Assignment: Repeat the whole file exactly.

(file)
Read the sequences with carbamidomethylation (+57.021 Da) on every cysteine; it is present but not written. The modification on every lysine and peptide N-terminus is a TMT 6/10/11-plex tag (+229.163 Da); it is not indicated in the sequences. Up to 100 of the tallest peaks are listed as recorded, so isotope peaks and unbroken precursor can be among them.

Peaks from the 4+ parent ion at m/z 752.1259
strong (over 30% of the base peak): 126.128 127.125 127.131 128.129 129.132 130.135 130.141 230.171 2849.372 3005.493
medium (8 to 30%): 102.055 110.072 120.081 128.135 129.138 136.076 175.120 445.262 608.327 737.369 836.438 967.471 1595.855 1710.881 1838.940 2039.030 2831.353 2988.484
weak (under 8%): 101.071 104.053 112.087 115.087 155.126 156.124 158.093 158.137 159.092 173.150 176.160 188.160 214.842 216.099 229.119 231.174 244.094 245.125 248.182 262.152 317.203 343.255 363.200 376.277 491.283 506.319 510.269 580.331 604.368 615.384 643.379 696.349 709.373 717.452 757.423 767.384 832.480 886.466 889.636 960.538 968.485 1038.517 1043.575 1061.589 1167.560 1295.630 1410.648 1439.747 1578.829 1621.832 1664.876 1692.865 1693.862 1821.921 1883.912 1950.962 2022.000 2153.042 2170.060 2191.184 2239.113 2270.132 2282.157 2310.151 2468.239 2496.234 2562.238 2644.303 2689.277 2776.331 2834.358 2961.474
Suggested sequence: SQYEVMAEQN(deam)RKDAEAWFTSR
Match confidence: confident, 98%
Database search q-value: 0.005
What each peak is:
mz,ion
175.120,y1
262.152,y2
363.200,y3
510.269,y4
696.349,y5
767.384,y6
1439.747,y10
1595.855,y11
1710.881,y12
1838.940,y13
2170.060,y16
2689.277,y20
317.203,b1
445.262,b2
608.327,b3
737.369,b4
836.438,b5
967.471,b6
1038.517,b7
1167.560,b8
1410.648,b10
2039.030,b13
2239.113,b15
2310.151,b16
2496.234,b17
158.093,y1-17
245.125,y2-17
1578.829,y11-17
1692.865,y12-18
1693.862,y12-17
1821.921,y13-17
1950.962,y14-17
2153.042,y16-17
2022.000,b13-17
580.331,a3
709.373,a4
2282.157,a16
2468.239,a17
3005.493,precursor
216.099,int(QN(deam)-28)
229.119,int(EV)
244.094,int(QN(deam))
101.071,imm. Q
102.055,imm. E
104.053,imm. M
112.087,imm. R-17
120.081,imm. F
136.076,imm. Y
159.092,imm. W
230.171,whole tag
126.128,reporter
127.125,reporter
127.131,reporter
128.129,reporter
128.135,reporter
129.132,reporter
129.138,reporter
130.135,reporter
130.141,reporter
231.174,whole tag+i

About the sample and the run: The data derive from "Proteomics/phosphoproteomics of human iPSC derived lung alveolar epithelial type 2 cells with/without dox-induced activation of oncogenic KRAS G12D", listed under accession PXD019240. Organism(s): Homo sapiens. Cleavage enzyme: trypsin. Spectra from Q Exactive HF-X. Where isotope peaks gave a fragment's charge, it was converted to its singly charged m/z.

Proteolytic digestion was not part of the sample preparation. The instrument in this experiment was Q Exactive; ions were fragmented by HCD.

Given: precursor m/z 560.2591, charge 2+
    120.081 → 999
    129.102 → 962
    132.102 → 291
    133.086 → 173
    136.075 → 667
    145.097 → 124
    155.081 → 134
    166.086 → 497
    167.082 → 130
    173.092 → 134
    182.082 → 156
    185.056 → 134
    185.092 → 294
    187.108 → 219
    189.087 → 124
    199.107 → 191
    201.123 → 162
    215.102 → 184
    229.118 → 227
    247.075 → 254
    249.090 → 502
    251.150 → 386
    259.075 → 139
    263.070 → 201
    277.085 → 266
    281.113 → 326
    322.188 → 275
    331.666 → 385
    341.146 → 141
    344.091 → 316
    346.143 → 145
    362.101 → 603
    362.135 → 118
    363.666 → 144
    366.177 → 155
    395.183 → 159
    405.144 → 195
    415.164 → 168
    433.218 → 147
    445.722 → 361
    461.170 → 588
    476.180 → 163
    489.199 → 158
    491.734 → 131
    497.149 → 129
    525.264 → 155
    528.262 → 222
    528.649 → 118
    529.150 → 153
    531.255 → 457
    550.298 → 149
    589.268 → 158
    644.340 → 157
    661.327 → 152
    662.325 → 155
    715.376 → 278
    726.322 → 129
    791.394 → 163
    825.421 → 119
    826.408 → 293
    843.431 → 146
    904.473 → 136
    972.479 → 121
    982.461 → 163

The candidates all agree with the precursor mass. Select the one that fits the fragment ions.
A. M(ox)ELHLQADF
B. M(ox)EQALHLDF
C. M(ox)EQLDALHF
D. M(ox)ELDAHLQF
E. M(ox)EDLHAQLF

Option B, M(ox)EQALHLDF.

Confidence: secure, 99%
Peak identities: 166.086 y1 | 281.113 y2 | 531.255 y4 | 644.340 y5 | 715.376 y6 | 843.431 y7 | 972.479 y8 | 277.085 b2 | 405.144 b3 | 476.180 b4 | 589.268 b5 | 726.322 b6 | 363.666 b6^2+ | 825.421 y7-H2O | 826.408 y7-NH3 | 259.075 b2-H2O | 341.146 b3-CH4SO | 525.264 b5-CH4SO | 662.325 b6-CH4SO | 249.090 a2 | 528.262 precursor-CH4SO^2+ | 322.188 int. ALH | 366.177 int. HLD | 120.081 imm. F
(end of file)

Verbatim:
Read the sequences with carbamidomethylation (+57.021 Da) on every cysteine; it is present but not written. The modification on every lysine and peptide N-terminus is a TMT 6/10/11-plex tag (+229.163 Da); it is not indicated in the sequences. Up to 100 of the tallest peaks are listed as recorded, so isotope peaks and unbroken precursor can be among them.

Peaks from the 4+ parent ion at m/z 752.1259
strong (over 30% of the base peak): 126.128 127.125 127.131 128.129 129.132 130.135 130.141 230.171 2849.372 3005.493
medium (8 to 30%): 102.055 110.072 120.081 128.135 129.138 136.076 175.120 445.262 608.327 737.369 836.438 967.471 1595.855 1710.881 1838.940 2039.030 2831.353 2988.484
weak (under 8%): 101.071 104.053 112.087 115.087 155.126 156.124 158.093 158.137 159.092 173.150 176.160 188.160 214.842 216.099 229.119 231.174 244.094 245.125 248.182 262.152 317.203 343.255 363.200 376.277 491.283 506.319 510.269 580.331 604.368 615.384 643.379 696.349 709.373 717.452 757.423 767.384 832.480 886.466 889.636 960.538 968.485 1038.517 1043.575 1061.589 1167.560 1295.630 1410.648 1439.747 1578.829 1621.832 1664.876 1692.865 1693.862 1821.921 1883.912 1950.962 2022.000 2153.042 2170.060 2191.184 2239.113 2270.132 2282.157 2310.151 2468.239 2496.234 2562.238 2644.303 2689.277 2776.331 2834.358 2961.474
Suggested sequence: SQYEVMAEQN(deam)RKDAEAWFTSR
Match confidence: confident, 98%
Database search q-value: 0.005
What each peak is:
mz,ion
175.120,y1
262.152,y2
363.200,y3
510.269,y4
696.349,y5
767.384,y6
1439.747,y10
1595.855,y11
1710.881,y12
1838.940,y13
2170.060,y16
2689.277,y20
317.203,b1
445.262,b2
608.327,b3
737.369,b4
836.438,b5
967.471,b6
1038.517,b7
1167.560,b8
1410.648,b10
2039.030,b13
2239.113,b15
2310.151,b16
2496.234,b17
158.093,y1-17
245.125,y2-17
1578.829,y11-17
1692.865,y12-18
1693.862,y12-17
1821.921,y13-17
1950.962,y14-17
2153.042,y16-17
2022.000,b13-17
580.331,a3
709.373,a4
2282.157,a16
2468.239,a17
3005.493,precursor
216.099,int(QN(deam)-28)
229.119,int(EV)
244.094,int(QN(deam))
101.071,imm. Q
102.055,imm. E
104.053,imm. M
112.087,imm. R-17
120.081,imm. F
136.076,imm. Y
159.092,imm. W
230.171,whole tag
126.128,reporter
127.125,reporter
127.131,reporter
128.129,reporter
128.135,reporter
129.132,reporter
129.138,reporter
130.135,reporter
130.141,reporter
231.174,whole tag+i

About the sample and the run: The data derive from "Proteomics/phosphoproteomics of human iPSC derived lung alveolar epithelial type 2 cells with/without dox-induced activation of oncogenic KRAS G12D", listed under accession PXD019240. Organism(s): Homo sapiens. Cleavage enzyme: trypsin. Spectra from Q Exactive HF-X. Where isotope peaks gave a fragment's charge, it was converted to its singly charged m/z.

Proteolytic digestion was not part of the sample preparation. The instrument in this experiment was Q Exactive; ions were fragmented by HCD.

Given: precursor m/z 560.2591, charge 2+
    120.081 → 999
    129.102 → 962
    132.102 → 291
    133.086 → 173
    136.075 → 667
    145.097 → 124
    155.081 → 134
    166.086 → 497
    167.082 → 130
    173.092 → 134
    182.082 → 156
    185.056 → 134
    185.092 → 294
    187.108 → 219
    189.087 → 124
    199.107 → 191
    201.123 → 162
    215.102 → 184
    229.118 → 227
    247.075 → 254
    249.090 → 502
    251.150 → 386
    259.075 → 139
    263.070 → 201
    277.085 → 266
    281.113 → 326
    322.188 → 275
    331.666 → 385
    341.146 → 141
    344.091 → 316
    346.143 → 145
    362.101 → 603
    362.135 → 118
    363.666 → 144
    366.177 → 155
    395.183 → 159
    405.144 → 195
    415.164 → 168
    433.218 → 147
    445.722 → 361
    461.170 → 588
    476.180 → 163
    489.199 → 158
    491.734 → 131
    497.149 → 129
    525.264 → 155
    528.262 → 222
    528.649 → 118
    529.150 → 153
    531.255 → 457
    550.298 → 149
    589.268 → 158
    644.340 → 157
    661.327 → 152
    662.325 → 155
    715.376 → 278
    726.322 → 129
    791.394 → 163
    825.421 → 119
    826.408 → 293
    843.431 → 146
    904.473 → 136
    972.479 → 121
    982.461 → 163

The candidates all agree with the precursor mass. Select the one that fits the fragment ions.
A. M(ox)ELHLQADF
B. M(ox)EQALHLDF
C. M(ox)EQLDALHF
D. M(ox)ELDAHLQF
E. M(ox)EDLHAQLF

Option B, M(ox)EQALHLDF.

Confidence: secure, 99%
Peak identities: 166.086 y1 | 281.113 y2 | 531.255 y4 | 644.340 y5 | 715.376 y6 | 843.431 y7 | 972.479 y8 | 277.085 b2 | 405.144 b3 | 476.180 b4 | 589.268 b5 | 726.322 b6 | 363.666 b6^2+ | 825.421 y7-H2O | 826.408 y7-NH3 | 259.075 b2-H2O | 341.146 b3-CH4SO | 525.264 b5-CH4SO | 662.325 b6-CH4SO | 249.090 a2 | 528.262 precursor-CH4SO^2+ | 322.188 int. ALH | 366.177 int. HLD | 120.081 imm. F